The swiss cheese vine plant does well in a pot with drainage holes in well-aerated soil. Generally, a soil mix with coco peat moss or perlite, balanced fertilizer, is a good choice for the vining plant. Alternatively, an aroid mix with a slow-release fertilizer can also be a good choice.


The swiss cheese vine plant requires medium to high temperatures (60-80 degrees Fahrenheit) and does not tolerate frost or cold temperatures.

This allows you to place the plant near the kitchen or bathroom.


The adansonii is a tropical plant that experiences high humidity levels of around 50% to 80% in its natural habitat. You can maintain the humidity levels using a humidifier, misting the plant, or using a pebble tray.


You can grow the two adansonii in USDA hardiness zone 10b to 12.


Repot both adansonii once every two years in a clay pot that is at least two inches bigger in diameter than the previous one. The young plants need to be repotted more frequently.

Monstera Adansonii


Despite their many similarities, these forms do differ in some characteristics. Plant enthusiasts use these characteristics to differentiate between the two adansonii forms. Some of these differences are mentioned below.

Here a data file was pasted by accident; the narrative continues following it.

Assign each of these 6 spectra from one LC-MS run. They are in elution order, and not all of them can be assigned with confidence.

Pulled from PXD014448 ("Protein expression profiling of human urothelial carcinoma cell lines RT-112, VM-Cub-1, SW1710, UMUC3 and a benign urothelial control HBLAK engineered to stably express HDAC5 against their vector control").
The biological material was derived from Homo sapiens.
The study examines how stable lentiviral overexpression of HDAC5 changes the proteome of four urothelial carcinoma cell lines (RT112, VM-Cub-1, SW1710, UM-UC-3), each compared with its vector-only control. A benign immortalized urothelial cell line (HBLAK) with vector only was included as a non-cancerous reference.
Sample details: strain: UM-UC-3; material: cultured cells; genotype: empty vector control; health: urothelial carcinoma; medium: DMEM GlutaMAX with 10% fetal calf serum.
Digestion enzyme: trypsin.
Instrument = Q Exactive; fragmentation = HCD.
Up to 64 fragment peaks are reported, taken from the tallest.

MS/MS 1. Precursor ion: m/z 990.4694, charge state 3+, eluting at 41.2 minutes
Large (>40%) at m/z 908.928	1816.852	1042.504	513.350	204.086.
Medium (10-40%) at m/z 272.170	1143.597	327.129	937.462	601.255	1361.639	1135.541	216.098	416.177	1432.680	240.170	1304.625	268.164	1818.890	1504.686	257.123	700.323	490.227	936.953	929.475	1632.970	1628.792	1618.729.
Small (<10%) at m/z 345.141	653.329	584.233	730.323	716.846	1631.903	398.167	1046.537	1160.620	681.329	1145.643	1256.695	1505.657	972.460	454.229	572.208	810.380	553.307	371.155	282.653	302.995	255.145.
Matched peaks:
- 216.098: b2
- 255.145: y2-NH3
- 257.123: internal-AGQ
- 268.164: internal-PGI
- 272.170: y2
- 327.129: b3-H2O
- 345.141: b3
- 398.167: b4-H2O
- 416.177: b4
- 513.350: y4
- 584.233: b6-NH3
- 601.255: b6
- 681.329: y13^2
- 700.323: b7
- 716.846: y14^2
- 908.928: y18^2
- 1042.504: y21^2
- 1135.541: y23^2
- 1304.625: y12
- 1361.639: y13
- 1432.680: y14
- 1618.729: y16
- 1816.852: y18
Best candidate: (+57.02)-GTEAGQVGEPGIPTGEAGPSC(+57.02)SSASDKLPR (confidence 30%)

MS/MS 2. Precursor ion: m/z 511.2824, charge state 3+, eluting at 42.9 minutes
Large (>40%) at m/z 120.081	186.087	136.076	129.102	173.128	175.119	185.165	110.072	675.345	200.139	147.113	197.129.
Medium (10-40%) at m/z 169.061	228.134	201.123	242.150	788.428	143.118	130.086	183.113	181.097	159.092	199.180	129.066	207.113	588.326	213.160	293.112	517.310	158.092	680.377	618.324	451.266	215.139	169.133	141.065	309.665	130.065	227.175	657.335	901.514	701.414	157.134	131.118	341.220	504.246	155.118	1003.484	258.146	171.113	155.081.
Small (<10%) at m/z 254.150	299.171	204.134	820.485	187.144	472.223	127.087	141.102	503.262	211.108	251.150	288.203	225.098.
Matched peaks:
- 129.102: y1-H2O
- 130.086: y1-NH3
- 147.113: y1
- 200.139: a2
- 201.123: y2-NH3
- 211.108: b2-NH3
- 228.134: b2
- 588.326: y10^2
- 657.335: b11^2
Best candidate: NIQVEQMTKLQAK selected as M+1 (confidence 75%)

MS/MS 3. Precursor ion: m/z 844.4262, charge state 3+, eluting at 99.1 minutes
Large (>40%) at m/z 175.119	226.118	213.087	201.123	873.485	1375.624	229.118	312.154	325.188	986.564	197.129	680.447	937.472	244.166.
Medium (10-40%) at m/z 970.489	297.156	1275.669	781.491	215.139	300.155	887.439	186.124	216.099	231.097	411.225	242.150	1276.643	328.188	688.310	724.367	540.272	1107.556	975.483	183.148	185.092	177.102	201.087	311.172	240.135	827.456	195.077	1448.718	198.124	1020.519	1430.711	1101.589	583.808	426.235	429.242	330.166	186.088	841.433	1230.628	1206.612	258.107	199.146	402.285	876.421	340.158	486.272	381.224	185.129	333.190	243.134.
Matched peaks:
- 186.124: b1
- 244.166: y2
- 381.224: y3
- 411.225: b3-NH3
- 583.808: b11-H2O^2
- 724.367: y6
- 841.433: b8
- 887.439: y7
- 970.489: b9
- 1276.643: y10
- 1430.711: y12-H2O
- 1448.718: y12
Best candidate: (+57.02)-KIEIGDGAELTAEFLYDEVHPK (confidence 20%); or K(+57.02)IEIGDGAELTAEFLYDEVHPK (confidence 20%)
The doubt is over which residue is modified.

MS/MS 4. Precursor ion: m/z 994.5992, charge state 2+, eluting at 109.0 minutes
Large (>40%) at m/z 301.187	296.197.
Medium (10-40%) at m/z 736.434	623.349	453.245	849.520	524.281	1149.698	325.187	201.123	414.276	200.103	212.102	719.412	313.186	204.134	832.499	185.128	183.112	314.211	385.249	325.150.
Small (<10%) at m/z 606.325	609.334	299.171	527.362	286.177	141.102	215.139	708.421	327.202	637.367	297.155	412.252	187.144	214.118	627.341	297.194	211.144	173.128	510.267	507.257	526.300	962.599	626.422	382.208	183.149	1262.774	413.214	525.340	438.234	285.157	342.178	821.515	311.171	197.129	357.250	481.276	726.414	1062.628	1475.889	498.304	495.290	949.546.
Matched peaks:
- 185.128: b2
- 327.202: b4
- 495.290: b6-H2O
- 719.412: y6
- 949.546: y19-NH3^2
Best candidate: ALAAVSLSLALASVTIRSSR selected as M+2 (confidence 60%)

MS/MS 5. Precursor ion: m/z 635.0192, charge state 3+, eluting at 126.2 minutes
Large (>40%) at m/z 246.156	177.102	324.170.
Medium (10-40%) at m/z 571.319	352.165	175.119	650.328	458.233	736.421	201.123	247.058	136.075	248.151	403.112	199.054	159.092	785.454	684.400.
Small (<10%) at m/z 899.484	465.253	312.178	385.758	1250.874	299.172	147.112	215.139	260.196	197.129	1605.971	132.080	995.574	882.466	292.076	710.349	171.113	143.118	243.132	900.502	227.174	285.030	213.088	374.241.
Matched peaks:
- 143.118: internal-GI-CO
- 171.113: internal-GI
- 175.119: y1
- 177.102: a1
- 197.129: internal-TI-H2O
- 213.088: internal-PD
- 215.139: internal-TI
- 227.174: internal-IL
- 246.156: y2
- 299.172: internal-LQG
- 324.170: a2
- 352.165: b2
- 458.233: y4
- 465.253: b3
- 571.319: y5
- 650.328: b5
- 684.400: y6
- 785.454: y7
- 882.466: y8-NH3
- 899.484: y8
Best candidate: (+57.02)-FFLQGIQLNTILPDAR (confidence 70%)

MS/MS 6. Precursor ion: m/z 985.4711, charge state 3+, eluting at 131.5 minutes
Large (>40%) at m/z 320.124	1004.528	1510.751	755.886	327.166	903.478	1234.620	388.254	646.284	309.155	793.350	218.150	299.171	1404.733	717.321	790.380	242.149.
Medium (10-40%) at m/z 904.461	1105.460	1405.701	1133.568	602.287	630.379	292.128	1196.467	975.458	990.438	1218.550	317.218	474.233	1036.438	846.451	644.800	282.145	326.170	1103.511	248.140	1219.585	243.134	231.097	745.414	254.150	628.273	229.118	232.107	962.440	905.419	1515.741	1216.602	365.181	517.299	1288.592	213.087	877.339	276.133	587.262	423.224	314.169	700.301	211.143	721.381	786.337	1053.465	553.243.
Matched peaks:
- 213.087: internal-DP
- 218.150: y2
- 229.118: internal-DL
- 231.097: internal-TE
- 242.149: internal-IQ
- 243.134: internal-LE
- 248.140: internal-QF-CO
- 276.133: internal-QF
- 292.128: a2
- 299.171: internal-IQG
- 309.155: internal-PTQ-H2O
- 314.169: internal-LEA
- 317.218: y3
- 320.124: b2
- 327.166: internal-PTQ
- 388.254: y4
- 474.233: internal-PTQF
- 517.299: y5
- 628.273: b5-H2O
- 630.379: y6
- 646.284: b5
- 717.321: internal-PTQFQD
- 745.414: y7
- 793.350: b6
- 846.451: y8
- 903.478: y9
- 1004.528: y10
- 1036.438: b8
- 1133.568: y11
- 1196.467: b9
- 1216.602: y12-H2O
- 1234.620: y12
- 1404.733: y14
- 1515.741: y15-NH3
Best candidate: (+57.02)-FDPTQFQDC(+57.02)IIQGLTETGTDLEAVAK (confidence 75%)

Leaf Shape and Structure

One of the most significant differences between the two adansonii forms is the plant’s leaves. As the name suggests, the two differ in how the adansonii leaves look.

Monstera adansonii narrow form has an elongated shape and unequal leave. The length of the leaf extends to twice the width, and the leaf tips are pointed, giving the leaf a narrow shape.

Furthermore, the adansonii narrow form leaves are unequal in size depending on the side of the plant; for example, the right side can have smaller leaves than those on the left. This characteristic is mainly due to the light received by the plant.

Monstera adansonii wide form has broader and larger leaves, and the leaf’s tips point slightly. The heart-shaped wide leaf varies in shape, with some being more round than others, but the wide leaf length is half the width.

Leaf Texture

The texture of the two adansonii forms differs completely. While the Monstera adansonii wide leaf has a glossy and smooth texture, the leaves of the Monstera adansonii narrow form are more crinkled.


Fenestrations are a defining feature of the Monstera plants and refer to holes that develop in the Monstera leaves. The leaves of the wide form of adansonii have more holes than the leaves of the narrow form.

The holes on the leaves of the wide form are more symmetrical. It has larger holes than the narrow form leaves. The holes appear roundish, while the smaller holes in the narrow form are more elongated and narrower.

Growth Pattern